Creating a Transatlantic Bridge Builder
Without the billions of dollars of the European Recovery Act, it is likely that the war-torn continent would not have rebounded so successfully, nor that Germany or other European countries would have turned into stable democracies and close US allies.
On another bright day at the very same university—exactly 25 years later, on June 5, 1972—West Germany’s Chancellor Willy Brandt presented a check for 150 million Deutschmarks as a gesture of gratitude to the American people. It was the birth of the German Marshall Fund of the United States (GMF), a new transatlantic bridge-builder, celebrated in a ceremony at Harvard University’s Sanders Theatre.
In 1947, Europe was on the brink of economic collapse, and military tensions between Washington and Moscow were growing. “It must be the policy of the United States to support free peoples,” President Harry S. Truman announced when he signed a congressional bill committing the United States to confronting the Soviet Union’s growing influence. This became known as the Truman Doctrine.
In 1972, the United States and Europe were again in the midst of an economic crisis. Americans and Soviets were amassing arms and waging a proxy war in Vietnam. When Brandt declared at Harvard University that peace needed to be “secured through cooperation” and that the creation of GMF would be a contribution to this task, he was well aware of the fragility of the transatlantic relationship, and of that between Germany and the United States in particular.
Among Brandt’s guests of honor was Guido Goldman, director of Harvard’s Center for European Studies and GMF’s founding father. The son of German Jews who had fled the Nazis in 1940, Goldman could not have agreed more with the chancellor. The Marshall Plan had helped to create close ties between Europe and the United States, but Goldman worried that these bonds were losing relevance for a new generation—at Harvard University, he had witnessed the waning of these ties. Goldman, a close friend of Germany and a man of great determination, felt the need to act.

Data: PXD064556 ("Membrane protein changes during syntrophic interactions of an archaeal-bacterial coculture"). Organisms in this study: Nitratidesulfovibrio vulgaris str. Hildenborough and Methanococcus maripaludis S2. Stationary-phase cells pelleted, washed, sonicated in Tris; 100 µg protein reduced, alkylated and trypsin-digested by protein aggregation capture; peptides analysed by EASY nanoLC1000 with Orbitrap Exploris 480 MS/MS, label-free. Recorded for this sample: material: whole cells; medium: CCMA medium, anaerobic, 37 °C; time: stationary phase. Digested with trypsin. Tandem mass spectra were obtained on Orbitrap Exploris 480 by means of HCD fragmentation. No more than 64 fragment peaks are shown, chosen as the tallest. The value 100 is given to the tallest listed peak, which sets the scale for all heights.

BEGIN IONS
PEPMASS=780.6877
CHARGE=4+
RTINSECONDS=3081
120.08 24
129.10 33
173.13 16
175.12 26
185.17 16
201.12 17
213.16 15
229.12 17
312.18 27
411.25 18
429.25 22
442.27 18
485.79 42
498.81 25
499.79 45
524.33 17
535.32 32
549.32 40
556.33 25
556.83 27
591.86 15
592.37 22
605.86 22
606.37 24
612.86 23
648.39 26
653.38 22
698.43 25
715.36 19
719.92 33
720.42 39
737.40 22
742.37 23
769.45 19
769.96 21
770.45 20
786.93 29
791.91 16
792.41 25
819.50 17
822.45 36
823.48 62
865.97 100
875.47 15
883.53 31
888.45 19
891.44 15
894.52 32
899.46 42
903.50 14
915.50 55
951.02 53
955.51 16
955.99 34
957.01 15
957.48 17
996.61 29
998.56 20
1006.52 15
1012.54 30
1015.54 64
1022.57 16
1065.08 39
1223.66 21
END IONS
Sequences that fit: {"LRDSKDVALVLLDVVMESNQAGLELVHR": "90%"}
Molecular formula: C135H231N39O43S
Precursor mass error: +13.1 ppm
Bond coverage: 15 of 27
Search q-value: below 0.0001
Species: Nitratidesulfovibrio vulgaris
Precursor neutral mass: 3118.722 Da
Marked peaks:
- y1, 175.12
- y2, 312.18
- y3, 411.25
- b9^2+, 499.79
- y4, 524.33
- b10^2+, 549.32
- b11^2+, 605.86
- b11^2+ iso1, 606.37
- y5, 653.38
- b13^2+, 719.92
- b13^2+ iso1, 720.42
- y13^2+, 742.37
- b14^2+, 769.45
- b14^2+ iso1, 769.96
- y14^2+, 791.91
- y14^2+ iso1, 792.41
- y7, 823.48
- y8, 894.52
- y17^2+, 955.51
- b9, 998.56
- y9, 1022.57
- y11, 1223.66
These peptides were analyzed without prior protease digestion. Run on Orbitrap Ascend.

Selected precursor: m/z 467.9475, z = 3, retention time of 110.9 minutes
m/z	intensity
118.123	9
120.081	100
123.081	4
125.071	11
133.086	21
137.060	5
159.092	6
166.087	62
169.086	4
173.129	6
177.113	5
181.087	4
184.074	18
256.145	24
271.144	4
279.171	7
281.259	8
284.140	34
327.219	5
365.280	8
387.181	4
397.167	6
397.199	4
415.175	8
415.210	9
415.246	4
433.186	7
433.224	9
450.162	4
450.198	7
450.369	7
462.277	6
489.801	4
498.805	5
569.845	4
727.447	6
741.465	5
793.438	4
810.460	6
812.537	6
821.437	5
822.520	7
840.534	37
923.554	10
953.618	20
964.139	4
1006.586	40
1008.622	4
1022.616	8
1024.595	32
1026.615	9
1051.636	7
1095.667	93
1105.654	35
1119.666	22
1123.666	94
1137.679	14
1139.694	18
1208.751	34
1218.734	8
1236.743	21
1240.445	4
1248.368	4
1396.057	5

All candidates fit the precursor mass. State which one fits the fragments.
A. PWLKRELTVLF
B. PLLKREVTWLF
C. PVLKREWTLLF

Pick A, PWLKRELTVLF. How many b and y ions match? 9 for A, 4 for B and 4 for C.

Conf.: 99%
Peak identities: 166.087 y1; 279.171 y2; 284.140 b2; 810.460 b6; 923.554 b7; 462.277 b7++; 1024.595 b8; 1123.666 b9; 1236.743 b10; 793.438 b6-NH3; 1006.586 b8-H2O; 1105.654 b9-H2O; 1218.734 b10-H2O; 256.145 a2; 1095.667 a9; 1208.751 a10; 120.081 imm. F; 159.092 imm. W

In 1970, with the Marshall Plan anniversary two years away, Goldman had a brilliant idea: What if Germany reciprocated the initial gift from the United States with a smaller donation of about 3 million Deutschmarks to his Harvard institute? The Center for European Studies was suffering from the dwindling interest in transatlantic relations and desperately needed new funding.
Goldman flew to Germany to present his plan to West Germany’s finance minister. Alex Möller, a Social Democrat, had been an early opponent of Hitler and had staunchly backed the Federal Republic’s integration into the West.
“Would Germany’s government be willing to help Harvard out, in honor of George C. Marshall?” Goldman asked the finance minister. They had a friendly chat over a good deal of scotch and, before the evening ended, Möller said that, as a thank-you gesture, he had a much larger amount than 3 million in mind. “How much?” Goldman wanted to know, intrigued. “About 250 million Deutschmarks,” Möller replied. Goldman could hardly believe his ears, but the finance minister insisted.